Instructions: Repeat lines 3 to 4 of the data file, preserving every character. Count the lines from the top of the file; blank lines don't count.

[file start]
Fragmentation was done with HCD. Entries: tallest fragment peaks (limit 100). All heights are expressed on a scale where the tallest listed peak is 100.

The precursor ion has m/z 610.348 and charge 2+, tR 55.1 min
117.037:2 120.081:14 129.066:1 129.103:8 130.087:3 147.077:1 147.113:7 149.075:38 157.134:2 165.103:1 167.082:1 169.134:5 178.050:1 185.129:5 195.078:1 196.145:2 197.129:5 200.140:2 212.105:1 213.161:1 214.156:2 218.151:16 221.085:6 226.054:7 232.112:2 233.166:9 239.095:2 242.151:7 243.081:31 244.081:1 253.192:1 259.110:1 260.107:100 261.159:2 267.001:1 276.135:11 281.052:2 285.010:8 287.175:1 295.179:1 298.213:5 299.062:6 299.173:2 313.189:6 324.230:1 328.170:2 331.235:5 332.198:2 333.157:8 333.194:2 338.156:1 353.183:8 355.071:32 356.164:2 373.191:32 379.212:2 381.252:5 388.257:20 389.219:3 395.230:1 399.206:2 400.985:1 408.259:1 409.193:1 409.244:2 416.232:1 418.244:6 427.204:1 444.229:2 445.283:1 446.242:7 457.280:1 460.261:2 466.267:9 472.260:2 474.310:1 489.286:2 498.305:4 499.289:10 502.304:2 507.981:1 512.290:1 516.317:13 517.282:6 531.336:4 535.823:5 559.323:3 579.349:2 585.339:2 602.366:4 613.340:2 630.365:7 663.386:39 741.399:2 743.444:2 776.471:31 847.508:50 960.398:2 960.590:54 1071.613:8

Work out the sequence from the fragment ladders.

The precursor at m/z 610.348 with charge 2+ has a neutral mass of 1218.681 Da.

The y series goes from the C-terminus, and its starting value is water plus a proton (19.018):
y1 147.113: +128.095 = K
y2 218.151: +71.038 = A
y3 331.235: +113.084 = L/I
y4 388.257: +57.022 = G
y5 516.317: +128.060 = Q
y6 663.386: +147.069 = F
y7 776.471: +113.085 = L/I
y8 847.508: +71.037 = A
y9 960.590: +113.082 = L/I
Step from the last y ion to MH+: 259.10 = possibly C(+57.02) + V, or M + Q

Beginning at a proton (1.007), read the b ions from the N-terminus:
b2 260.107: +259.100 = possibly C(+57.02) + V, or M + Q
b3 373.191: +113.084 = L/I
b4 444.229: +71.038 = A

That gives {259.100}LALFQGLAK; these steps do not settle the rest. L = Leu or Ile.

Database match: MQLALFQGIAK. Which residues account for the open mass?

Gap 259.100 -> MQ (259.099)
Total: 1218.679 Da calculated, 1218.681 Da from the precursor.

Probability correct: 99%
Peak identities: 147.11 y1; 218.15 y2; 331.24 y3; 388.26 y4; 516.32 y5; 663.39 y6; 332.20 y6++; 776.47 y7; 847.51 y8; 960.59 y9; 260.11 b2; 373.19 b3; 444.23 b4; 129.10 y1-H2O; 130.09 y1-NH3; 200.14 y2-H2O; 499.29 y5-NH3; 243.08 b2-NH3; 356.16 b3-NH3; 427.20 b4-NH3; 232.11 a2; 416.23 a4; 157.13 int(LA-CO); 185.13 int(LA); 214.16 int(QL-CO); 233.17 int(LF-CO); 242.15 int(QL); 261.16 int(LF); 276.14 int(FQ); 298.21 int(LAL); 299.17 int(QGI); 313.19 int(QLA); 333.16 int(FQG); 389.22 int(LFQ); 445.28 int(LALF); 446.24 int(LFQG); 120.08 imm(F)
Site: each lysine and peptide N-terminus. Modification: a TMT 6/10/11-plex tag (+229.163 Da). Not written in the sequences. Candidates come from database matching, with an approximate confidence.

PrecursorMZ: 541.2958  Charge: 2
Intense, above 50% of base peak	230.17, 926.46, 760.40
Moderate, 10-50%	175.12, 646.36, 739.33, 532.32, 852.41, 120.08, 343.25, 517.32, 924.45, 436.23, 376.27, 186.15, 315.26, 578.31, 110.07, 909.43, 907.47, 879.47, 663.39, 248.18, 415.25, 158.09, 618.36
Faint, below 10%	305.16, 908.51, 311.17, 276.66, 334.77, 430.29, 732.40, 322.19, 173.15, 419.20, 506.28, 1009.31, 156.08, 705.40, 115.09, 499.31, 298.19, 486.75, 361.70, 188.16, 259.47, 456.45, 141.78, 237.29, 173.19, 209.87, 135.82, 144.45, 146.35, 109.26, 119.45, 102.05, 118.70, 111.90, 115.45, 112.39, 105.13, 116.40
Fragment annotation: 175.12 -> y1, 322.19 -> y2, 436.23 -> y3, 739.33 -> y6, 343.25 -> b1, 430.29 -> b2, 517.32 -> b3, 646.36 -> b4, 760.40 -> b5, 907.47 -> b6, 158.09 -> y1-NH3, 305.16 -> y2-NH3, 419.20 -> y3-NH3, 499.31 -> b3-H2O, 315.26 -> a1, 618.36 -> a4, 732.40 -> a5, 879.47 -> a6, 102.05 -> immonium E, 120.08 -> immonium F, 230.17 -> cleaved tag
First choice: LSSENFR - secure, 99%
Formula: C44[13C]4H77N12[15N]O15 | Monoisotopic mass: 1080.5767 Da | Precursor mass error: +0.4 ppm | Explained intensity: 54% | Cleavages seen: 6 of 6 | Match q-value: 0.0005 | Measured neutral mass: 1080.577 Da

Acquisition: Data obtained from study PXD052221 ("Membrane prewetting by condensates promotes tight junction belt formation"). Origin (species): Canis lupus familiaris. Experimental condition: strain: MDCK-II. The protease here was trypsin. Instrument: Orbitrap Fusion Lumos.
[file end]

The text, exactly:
117.037:2 120.081:14 129.066:1 129.103:8 130.087:3 147.077:1 147.113:7 149.075:38 157.134:2 165.103:1 167.082:1 169.134:5 178.050:1 185.129:5 195.078:1 196.145:2 197.129:5 200.140:2 212.105:1 213.161:1 214.156:2 218.151:16 221.085:6 226.054:7 232.112:2 233.166:9 239.095:2 242.151:7 243.081:31 244.081:1 253.192:1 259.110:1 260.107:100 261.159:2 267.001:1 276.135:11 281.052:2 285.010:8 287.175:1 295.179:1 298.213:5 299.062:6 299.173:2 313.189:6 324.230:1 328.170:2 331.235:5 332.198:2 333.157:8 333.194:2 338.156:1 353.183:8 355.071:32 356.164:2 373.191:32 379.212:2 381.252:5 388.257:20 389.219:3 395.230:1 399.206:2 400.985:1 408.259:1 409.193:1 409.244:2 416.232:1 418.244:6 427.204:1 444.229:2 445.283:1 446.242:7 457.280:1 460.261:2 466.267:9 472.260:2 474.310:1 489.286:2 498.305:4 499.289:10 502.304:2 507.981:1 512.290:1 516.317:13 517.282:6 531.336:4 535.823:5 559.323:3 579.349:2 585.339:2 602.366:4 613.340:2 630.365:7 663.386:39 741.399:2 743.444:2 776.471:31 847.508:50 960.398:2 960.590:54 1071.613:8

Work out the sequence from the fragment ladders.